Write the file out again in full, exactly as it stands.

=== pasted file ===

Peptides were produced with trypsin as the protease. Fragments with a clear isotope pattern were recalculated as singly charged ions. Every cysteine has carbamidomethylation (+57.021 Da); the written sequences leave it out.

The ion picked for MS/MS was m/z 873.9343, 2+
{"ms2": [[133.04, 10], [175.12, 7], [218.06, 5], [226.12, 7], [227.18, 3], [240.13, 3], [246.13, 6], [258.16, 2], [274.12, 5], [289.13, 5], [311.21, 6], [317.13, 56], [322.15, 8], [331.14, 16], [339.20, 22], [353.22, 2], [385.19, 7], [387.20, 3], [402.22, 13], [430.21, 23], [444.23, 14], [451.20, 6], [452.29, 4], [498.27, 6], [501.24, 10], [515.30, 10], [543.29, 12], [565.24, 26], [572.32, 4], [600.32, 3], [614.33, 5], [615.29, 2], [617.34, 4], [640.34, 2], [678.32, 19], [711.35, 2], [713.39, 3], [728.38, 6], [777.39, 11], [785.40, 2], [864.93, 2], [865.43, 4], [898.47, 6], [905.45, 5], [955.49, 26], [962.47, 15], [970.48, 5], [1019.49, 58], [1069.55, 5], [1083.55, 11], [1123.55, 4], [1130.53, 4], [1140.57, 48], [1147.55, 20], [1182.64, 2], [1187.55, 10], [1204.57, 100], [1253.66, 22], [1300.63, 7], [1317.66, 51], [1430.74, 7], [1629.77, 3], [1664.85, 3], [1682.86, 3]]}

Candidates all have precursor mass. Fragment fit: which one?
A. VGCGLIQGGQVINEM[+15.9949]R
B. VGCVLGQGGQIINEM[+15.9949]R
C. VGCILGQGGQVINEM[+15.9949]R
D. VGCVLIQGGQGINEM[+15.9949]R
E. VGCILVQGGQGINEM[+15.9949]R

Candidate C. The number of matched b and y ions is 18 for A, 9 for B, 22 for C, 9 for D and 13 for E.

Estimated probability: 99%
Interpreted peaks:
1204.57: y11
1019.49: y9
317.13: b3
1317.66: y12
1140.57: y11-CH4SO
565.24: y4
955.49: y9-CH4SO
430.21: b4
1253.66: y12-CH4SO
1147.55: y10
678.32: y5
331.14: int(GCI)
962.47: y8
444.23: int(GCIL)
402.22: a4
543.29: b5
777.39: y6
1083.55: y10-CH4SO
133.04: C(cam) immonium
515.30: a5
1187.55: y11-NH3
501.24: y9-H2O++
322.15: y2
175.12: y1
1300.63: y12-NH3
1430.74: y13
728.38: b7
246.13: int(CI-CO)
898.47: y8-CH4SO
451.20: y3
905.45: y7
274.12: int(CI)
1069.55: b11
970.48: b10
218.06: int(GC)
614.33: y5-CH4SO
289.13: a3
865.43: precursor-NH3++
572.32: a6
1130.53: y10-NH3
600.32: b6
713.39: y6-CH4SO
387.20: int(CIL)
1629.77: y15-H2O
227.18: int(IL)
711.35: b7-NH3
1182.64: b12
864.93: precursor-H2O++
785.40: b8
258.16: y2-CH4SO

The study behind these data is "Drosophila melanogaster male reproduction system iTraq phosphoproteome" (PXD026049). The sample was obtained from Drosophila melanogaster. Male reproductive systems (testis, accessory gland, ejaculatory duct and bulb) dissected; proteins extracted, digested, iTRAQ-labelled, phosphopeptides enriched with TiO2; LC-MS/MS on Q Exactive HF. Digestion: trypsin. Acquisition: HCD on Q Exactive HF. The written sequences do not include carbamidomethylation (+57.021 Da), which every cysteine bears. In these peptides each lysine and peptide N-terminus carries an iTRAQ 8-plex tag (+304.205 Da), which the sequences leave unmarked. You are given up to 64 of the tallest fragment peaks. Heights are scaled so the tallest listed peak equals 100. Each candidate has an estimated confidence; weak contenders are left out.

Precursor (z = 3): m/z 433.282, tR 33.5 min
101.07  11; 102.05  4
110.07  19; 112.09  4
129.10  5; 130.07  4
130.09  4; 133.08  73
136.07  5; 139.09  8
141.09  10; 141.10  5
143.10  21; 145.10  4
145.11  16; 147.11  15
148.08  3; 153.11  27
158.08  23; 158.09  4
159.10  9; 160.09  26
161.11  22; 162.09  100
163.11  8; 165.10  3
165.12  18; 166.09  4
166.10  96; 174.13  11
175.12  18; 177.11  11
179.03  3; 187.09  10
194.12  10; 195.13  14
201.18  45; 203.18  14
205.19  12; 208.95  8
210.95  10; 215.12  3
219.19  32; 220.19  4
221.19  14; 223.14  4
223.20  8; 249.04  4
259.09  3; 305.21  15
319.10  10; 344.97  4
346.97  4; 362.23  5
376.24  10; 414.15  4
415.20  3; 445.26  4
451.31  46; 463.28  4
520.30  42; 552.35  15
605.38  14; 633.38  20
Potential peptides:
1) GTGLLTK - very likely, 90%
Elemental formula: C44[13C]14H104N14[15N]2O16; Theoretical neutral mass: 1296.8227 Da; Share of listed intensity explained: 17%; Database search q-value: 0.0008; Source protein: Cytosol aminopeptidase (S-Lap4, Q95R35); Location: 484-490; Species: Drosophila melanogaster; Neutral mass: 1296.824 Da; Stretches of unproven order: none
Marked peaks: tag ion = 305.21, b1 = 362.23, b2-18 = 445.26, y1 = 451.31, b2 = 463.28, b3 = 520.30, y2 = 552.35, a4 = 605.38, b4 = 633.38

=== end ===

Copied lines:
Peptides were produced with trypsin as the protease. Fragments with a clear isotope pattern were recalculated as singly charged ions. Every cysteine has carbamidomethylation (+57.021 Da); the written sequences leave it out.

The ion picked for MS/MS was m/z 873.9343, 2+
{"ms2": [[133.04, 10], [175.12, 7], [218.06, 5], [226.12, 7], [227.18, 3], [240.13, 3], [246.13, 6], [258.16, 2], [274.12, 5], [289.13, 5], [311.21, 6], [317.13, 56], [322.15, 8], [331.14, 16], [339.20, 22], [353.22, 2], [385.19, 7], [387.20, 3], [402.22, 13], [430.21, 23], [444.23, 14], [451.20, 6], [452.29, 4], [498.27, 6], [501.24, 10], [515.30, 10], [543.29, 12], [565.24, 26], [572.32, 4], [600.32, 3], [614.33, 5], [615.29, 2], [617.34, 4], [640.34, 2], [678.32, 19], [711.35, 2], [713.39, 3], [728.38, 6], [777.39, 11], [785.40, 2], [864.93, 2], [865.43, 4], [898.47, 6], [905.45, 5], [955.49, 26], [962.47, 15], [970.48, 5], [1019.49, 58], [1069.55, 5], [1083.55, 11], [1123.55, 4], [1130.53, 4], [1140.57, 48], [1147.55, 20], [1182.64, 2], [1187.55, 10], [1204.57, 100], [1253.66, 22], [1300.63, 7], [1317.66, 51], [1430.74, 7], [1629.77, 3], [1664.85, 3], [1682.86, 3]]}

Candidates all have precursor mass. Fragment fit: which one?
A. VGCGLIQGGQVINEM[+15.9949]R
B. VGCVLGQGGQIINEM[+15.9949]R
C. VGCILGQGGQVINEM[+15.9949]R
D. VGCVLIQGGQGINEM[+15.9949]R
E. VGCILVQGGQGINEM[+15.9949]R

Candidate C. The number of matched b and y ions is 18 for A, 9 for B, 22 for C, 9 for D and 13 for E.

Estimated probability: 99%
Interpreted peaks:
1204.57: y11
1019.49: y9
317.13: b3
1317.66: y12
1140.57: y11-CH4SO
565.24: y4
955.49: y9-CH4SO
430.21: b4
1253.66: y12-CH4SO
1147.55: y10
678.32: y5
331.14: int(GCI)
962.47: y8
444.23: int(GCIL)
402.22: a4
543.29: b5
777.39: y6
1083.55: y10-CH4SO
133.04: C(cam) immonium
515.30: a5
1187.55: y11-NH3
501.24: y9-H2O++
322.15: y2
175.12: y1
1300.63: y12-NH3
1430.74: y13
728.38: b7
246.13: int(CI-CO)
898.47: y8-CH4SO
451.20: y3
905.45: y7
274.12: int(CI)
1069.55: b11
970.48: b10
218.06: int(GC)
614.33: y5-CH4SO
289.13: a3
865.43: precursor-NH3++
572.32: a6
1130.53: y10-NH3
600.32: b6
713.39: y6-CH4SO
387.20: int(CIL)
1629.77: y15-H2O
227.18: int(IL)
711.35: b7-NH3
1182.64: b12
864.93: precursor-H2O++
785.40: b8
258.16: y2-CH4SO

The study behind these data is "Drosophila melanogaster male reproduction system iTraq phosphoproteome" (PXD026049). The sample was obtained from Drosophila melanogaster. Male reproductive systems (testis, accessory gland, ejaculatory duct and bulb) dissected; proteins extracted, digested, iTRAQ-labelled, phosphopeptides enriched with TiO2; LC-MS/MS on Q Exactive HF. Digestion: trypsin. Acquisition: HCD on Q Exactive HF. The written sequences do not include carbamidomethylation (+57.021 Da), which every cysteine bears. In these peptides each lysine and peptide N-terminus carries an iTRAQ 8-plex tag (+304.205 Da), which the sequences leave unmarked. You are given up to 64 of the tallest fragment peaks. Heights are scaled so the tallest listed peak equals 100. Each candidate has an estimated confidence; weak contenders are left out.

Precursor (z = 3): m/z 433.282, tR 33.5 min
101.07  11; 102.05  4
110.07  19; 112.09  4
129.10  5; 130.07  4
130.09  4; 133.08  73
136.07  5; 139.09  8
141.09  10; 141.10  5
143.10  21; 145.10  4
145.11  16; 147.11  15
148.08  3; 153.11  27
158.08  23; 158.09  4
159.10  9; 160.09  26
161.11  22; 162.09  100
163.11  8; 165.10  3
165.12  18; 166.09  4
166.10  96; 174.13  11
175.12  18; 177.11  11
179.03  3; 187.09  10
194.12  10; 195.13  14
201.18  45; 203.18  14
205.19  12; 208.95  8
210.95  10; 215.12  3
219.19  32; 220.19  4
221.19  14; 223.14  4
223.20  8; 249.04  4
259.09  3; 305.21  15
319.10  10; 344.97  4
346.97  4; 362.23  5
376.24  10; 414.15  4
415.20  3; 445.26  4
451.31  46; 463.28  4
520.30  42; 552.35  15
605.38  14; 633.38  20
Potential peptides:
1) GTGLLTK - very likely, 90%
Elemental formula: C44[13C]14H104N14[15N]2O16; Theoretical neutral mass: 1296.8227 Da; Share of listed intensity explained: 17%; Database search q-value: 0.0008; Source protein: Cytosol aminopeptidase (S-Lap4, Q95R35); Location: 484-490; Species: Drosophila melanogaster; Neutral mass: 1296.824 Da; Stretches of unproven order: none
Marked peaks: tag ion = 305.21, b1 = 362.23, b2-18 = 445.26, y1 = 451.31, b2 = 463.28, b3 = 520.30, y2 = 552.35, a4 = 605.38, b4 = 633.38